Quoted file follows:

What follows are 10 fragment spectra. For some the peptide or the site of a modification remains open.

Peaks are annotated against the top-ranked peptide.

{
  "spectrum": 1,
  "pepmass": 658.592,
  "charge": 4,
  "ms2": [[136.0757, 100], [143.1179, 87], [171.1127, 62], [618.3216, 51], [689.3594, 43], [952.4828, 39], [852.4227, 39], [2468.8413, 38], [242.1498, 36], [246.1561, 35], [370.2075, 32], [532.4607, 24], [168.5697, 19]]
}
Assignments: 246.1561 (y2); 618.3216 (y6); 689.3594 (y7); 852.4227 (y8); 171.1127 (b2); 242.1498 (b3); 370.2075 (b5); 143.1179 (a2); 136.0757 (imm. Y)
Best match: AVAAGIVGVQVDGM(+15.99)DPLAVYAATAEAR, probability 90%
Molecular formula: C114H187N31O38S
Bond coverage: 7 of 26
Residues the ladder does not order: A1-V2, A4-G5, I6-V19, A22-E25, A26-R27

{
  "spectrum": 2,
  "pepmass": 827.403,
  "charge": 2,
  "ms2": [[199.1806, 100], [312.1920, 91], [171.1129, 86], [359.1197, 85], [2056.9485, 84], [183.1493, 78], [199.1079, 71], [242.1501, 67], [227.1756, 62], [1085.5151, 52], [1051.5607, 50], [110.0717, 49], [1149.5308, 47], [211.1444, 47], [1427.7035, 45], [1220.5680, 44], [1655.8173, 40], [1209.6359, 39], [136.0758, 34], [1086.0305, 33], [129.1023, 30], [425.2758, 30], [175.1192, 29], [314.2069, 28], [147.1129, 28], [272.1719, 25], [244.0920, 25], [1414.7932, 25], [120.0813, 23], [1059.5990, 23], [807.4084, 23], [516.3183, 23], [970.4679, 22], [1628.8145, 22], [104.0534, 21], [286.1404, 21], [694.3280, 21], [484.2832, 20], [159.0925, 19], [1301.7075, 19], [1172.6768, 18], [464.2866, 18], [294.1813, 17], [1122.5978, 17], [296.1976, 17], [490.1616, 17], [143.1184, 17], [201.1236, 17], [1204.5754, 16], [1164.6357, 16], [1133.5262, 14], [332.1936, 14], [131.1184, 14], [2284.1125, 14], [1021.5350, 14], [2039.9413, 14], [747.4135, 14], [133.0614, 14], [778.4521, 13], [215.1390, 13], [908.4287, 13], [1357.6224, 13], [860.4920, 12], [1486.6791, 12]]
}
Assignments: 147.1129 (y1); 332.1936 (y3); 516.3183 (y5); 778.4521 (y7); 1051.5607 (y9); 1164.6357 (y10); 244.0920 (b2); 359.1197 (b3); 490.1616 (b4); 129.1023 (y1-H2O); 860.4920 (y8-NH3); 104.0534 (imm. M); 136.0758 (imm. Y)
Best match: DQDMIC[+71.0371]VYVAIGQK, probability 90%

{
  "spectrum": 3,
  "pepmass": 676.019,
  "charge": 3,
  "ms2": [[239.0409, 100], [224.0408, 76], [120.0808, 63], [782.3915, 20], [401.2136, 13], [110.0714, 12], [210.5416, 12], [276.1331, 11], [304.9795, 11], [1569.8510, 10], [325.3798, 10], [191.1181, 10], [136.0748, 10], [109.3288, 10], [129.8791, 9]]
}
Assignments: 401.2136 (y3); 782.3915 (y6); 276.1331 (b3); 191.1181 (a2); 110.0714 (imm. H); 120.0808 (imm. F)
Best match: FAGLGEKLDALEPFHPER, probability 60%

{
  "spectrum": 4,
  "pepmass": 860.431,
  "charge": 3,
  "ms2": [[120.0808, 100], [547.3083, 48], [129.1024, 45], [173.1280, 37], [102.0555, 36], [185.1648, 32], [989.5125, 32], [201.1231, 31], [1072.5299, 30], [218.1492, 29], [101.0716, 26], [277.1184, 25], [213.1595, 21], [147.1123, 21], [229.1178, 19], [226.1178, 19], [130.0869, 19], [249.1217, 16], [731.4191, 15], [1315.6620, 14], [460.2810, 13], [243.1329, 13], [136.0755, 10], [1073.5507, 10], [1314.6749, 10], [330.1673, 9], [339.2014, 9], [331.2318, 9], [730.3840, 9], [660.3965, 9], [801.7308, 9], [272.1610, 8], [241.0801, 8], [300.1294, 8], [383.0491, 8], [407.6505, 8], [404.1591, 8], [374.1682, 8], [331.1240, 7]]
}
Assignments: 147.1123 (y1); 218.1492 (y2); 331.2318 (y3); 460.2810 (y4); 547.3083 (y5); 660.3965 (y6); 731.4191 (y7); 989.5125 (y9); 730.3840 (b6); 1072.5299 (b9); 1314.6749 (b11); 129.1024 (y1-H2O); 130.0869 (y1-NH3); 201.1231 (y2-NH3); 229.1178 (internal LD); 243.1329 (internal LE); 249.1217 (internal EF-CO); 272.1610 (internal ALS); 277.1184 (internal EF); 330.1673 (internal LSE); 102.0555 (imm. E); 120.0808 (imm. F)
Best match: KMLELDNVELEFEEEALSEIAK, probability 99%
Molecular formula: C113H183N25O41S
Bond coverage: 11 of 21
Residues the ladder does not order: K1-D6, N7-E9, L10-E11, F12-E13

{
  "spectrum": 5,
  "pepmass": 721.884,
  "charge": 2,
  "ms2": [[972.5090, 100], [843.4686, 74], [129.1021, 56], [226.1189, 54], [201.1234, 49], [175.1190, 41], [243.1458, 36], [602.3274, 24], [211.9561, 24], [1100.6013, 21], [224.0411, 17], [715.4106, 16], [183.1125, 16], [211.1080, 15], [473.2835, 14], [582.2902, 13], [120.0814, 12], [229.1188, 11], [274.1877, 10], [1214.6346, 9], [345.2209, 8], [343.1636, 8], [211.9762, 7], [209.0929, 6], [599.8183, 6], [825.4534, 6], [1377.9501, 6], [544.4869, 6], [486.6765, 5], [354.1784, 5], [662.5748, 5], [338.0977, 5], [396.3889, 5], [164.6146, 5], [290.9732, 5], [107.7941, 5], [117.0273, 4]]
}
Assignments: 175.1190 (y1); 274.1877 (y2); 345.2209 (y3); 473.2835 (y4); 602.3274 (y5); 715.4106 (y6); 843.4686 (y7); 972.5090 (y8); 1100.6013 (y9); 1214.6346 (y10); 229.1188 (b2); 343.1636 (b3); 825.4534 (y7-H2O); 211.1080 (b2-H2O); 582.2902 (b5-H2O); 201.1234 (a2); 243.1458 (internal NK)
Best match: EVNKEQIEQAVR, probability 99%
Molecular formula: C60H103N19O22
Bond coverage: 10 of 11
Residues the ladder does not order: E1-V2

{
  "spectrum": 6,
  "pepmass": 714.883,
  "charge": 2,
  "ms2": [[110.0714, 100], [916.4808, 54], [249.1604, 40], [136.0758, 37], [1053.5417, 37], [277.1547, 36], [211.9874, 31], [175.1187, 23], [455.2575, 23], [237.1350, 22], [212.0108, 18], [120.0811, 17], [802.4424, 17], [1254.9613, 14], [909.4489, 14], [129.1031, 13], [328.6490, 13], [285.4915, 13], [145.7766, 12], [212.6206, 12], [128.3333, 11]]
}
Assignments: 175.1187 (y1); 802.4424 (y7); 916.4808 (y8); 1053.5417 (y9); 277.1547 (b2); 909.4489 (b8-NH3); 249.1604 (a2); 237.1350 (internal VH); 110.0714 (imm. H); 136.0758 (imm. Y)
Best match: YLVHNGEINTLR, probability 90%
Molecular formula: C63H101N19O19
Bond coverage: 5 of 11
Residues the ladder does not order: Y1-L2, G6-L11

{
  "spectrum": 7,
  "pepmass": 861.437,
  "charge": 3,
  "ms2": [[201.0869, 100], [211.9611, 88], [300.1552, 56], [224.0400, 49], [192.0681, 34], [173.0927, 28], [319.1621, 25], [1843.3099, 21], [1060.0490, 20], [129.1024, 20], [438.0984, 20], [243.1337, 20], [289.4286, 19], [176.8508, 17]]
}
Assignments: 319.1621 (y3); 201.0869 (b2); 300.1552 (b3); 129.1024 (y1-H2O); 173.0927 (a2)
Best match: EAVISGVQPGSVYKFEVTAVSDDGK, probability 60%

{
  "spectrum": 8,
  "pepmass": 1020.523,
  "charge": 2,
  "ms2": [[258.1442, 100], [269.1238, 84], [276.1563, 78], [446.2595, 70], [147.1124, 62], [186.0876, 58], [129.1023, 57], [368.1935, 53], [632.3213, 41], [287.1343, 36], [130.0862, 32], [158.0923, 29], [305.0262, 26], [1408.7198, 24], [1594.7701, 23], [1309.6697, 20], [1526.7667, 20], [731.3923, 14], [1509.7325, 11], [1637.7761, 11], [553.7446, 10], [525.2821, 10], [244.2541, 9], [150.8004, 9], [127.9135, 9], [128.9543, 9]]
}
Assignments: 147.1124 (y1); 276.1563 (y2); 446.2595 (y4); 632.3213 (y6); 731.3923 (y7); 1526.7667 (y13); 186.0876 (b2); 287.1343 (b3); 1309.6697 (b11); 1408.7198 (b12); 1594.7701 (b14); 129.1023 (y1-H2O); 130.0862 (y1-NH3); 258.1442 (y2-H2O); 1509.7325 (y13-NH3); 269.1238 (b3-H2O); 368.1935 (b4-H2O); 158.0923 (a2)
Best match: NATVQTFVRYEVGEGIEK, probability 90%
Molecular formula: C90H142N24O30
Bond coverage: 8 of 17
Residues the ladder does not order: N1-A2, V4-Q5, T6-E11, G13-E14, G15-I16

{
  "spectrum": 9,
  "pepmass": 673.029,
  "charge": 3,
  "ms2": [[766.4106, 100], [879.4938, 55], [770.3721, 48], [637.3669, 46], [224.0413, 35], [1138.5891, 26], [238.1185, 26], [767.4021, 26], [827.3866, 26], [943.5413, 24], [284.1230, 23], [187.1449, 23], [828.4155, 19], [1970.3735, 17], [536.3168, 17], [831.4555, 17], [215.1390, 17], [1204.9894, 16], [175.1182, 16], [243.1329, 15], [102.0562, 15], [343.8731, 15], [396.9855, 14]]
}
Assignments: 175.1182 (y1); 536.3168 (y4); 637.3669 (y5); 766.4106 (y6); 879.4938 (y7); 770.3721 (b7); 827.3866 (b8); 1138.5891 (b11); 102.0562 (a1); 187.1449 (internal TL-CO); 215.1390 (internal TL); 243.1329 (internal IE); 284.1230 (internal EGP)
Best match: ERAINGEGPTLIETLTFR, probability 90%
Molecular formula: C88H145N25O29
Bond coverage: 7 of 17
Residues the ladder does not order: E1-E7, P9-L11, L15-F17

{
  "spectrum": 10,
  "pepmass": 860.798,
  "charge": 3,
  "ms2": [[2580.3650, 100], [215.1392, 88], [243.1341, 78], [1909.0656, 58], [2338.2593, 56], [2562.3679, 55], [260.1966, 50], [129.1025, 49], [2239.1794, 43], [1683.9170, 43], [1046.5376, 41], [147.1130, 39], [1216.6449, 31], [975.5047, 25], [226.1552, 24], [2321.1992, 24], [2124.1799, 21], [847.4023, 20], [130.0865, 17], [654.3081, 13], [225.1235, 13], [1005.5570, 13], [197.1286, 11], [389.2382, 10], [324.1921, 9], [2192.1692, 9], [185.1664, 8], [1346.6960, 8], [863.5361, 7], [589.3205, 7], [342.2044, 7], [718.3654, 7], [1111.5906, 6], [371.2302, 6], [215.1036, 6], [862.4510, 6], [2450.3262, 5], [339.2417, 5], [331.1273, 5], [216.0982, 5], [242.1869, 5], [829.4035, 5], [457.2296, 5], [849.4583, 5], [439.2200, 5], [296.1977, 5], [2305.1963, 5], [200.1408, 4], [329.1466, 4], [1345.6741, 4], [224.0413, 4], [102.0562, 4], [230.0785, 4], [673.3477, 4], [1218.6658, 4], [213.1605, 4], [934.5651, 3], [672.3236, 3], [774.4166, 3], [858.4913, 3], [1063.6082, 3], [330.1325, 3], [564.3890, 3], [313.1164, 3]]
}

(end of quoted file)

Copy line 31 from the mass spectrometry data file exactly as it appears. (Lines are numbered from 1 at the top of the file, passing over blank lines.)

  "spectrum": 4,